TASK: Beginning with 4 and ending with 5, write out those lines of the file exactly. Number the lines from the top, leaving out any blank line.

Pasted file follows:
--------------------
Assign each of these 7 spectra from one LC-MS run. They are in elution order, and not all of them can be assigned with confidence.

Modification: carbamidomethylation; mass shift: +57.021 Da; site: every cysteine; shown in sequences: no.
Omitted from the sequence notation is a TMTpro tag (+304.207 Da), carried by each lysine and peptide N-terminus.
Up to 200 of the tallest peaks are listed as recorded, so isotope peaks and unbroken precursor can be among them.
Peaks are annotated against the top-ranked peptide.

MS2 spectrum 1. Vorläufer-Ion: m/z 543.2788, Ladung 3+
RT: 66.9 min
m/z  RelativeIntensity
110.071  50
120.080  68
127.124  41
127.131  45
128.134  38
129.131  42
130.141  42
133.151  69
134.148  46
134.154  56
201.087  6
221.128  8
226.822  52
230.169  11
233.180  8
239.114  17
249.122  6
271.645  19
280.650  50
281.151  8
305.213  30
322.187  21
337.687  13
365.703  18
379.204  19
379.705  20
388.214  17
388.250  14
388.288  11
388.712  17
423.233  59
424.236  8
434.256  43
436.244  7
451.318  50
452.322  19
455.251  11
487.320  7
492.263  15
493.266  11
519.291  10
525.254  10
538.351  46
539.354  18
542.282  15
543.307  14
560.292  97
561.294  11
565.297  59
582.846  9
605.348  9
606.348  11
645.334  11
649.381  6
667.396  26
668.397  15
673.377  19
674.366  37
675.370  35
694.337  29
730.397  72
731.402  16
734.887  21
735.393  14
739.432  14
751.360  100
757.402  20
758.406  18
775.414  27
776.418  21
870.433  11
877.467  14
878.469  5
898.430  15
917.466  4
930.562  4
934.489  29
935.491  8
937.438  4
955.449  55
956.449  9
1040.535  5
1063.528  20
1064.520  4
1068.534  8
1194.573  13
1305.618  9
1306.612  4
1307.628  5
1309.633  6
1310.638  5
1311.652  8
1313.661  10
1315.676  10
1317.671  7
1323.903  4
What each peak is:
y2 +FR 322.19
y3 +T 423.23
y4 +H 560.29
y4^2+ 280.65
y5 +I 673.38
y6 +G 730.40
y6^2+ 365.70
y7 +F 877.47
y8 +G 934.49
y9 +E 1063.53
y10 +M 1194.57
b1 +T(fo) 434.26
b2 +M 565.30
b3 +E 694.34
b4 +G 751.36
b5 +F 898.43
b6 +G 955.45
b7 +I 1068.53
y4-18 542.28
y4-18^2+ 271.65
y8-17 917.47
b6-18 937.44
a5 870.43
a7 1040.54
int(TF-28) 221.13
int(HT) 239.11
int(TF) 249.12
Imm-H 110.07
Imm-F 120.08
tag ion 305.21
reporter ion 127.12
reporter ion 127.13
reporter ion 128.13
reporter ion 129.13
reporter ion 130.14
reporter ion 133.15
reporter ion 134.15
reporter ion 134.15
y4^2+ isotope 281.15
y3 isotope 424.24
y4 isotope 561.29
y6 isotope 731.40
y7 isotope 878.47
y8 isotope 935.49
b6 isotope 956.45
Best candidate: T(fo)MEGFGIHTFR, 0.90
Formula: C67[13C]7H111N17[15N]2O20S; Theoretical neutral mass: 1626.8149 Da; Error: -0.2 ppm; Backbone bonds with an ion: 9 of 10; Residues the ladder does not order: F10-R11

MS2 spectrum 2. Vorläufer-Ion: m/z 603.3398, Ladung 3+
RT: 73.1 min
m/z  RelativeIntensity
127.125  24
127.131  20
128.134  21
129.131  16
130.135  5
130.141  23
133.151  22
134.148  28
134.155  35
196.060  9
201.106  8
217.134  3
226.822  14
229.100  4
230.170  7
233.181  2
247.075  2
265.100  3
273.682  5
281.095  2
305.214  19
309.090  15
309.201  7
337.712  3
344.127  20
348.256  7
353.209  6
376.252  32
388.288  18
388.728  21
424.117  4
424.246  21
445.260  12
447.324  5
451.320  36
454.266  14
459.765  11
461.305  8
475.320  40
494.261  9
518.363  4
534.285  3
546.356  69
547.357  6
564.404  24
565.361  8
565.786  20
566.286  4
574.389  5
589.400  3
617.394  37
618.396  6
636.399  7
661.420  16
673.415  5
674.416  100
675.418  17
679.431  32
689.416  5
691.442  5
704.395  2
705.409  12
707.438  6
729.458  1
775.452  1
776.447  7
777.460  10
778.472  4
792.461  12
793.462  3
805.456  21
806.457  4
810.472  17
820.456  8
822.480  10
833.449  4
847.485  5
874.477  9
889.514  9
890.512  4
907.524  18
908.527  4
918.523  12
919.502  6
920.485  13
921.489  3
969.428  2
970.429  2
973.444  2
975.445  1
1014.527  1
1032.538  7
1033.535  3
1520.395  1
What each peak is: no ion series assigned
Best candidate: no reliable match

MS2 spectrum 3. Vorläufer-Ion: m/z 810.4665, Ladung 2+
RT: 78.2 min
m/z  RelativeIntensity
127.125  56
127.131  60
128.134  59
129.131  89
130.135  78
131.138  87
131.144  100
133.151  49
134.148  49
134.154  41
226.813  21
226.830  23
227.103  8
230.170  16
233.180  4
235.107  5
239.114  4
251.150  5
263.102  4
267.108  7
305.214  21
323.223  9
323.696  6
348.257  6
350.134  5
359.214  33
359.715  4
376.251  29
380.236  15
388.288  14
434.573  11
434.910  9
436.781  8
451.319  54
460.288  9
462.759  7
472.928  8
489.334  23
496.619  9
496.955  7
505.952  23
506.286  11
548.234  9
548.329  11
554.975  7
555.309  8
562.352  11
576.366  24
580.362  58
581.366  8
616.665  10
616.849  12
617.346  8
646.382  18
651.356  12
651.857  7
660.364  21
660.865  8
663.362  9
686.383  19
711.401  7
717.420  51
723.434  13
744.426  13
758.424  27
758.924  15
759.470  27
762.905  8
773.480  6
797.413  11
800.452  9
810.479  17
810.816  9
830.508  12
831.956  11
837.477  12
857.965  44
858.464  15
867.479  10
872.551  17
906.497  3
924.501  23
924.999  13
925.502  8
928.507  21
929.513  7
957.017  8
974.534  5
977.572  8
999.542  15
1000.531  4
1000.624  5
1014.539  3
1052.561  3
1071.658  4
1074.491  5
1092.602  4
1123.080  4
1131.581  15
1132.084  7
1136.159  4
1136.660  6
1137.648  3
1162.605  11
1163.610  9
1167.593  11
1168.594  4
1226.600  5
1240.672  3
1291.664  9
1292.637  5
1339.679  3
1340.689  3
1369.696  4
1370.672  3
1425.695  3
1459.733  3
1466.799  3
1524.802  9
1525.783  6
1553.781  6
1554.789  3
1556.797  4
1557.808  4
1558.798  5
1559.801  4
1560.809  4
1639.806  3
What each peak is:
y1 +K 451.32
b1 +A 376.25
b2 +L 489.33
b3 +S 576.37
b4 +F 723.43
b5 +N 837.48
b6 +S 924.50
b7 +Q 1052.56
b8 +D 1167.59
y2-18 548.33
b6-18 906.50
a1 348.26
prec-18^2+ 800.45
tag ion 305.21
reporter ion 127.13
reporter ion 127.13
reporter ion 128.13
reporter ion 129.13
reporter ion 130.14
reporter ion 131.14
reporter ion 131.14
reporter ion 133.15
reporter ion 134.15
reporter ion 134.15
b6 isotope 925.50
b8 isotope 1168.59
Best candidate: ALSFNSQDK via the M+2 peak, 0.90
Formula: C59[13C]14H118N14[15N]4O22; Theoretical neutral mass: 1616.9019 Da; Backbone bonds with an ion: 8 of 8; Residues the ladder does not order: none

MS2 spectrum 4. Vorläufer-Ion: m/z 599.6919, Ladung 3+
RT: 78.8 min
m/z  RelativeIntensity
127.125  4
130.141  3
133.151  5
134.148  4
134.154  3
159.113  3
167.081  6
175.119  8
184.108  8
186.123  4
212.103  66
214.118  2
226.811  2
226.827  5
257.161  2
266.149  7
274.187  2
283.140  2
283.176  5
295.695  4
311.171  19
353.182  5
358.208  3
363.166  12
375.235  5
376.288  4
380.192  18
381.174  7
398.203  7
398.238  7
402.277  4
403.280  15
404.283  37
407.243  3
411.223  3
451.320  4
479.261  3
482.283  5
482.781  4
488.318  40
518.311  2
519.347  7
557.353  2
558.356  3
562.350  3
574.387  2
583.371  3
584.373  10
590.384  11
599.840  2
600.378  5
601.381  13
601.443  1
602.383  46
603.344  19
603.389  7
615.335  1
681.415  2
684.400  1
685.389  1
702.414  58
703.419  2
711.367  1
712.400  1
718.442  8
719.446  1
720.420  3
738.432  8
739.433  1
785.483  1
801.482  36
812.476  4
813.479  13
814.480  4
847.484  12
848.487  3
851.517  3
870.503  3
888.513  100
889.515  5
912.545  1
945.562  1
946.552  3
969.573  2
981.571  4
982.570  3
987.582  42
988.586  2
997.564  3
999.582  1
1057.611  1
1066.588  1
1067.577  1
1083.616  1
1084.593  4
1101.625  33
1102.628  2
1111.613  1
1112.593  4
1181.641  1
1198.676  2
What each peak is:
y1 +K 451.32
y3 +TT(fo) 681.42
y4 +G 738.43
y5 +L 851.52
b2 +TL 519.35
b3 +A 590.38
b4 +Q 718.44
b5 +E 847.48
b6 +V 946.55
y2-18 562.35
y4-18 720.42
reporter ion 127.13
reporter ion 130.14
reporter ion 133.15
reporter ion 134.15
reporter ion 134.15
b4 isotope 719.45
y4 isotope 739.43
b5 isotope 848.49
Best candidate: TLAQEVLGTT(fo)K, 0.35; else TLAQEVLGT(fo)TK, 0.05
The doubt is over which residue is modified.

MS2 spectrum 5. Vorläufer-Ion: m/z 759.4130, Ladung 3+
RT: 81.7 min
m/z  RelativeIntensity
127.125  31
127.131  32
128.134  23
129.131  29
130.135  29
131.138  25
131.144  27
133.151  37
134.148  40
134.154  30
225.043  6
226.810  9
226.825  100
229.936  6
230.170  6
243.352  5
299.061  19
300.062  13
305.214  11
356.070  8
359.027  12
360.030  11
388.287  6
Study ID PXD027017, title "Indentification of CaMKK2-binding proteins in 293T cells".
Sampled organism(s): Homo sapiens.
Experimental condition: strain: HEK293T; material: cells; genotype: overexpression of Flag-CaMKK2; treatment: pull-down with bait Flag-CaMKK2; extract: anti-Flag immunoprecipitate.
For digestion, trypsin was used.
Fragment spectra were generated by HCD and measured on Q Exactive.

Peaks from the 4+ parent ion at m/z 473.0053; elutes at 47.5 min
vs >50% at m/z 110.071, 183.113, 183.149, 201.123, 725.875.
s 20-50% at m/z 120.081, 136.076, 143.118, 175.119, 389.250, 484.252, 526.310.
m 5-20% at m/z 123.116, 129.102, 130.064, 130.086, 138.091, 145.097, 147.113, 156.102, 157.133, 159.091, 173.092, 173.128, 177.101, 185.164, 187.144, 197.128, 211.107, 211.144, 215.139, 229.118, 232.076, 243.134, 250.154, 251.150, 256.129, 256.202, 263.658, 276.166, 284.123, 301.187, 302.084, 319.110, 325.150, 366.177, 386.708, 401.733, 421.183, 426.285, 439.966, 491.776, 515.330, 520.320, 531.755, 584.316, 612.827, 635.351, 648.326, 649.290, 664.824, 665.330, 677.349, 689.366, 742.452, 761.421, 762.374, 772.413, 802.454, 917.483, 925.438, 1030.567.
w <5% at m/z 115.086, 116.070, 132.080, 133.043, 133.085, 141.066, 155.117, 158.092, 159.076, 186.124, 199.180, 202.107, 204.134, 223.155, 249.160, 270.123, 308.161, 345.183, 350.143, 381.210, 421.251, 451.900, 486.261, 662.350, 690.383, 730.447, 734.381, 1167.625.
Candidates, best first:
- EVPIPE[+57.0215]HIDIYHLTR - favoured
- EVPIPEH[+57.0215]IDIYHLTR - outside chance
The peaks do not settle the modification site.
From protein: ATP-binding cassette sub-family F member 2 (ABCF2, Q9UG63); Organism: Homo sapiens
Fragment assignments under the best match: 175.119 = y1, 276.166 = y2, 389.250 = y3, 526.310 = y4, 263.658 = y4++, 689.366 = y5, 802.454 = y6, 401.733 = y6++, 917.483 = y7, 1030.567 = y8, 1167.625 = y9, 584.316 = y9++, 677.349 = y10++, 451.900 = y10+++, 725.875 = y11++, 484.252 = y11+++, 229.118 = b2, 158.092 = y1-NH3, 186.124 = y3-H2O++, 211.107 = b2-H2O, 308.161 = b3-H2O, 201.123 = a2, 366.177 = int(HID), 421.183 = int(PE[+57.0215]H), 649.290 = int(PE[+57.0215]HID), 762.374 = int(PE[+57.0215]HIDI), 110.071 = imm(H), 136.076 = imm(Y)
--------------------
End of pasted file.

Up to 200 of the tallest peaks are listed as recorded, so isotope peaks and unbroken precursor can be among them.
Peaks are annotated against the top-ranked peptide.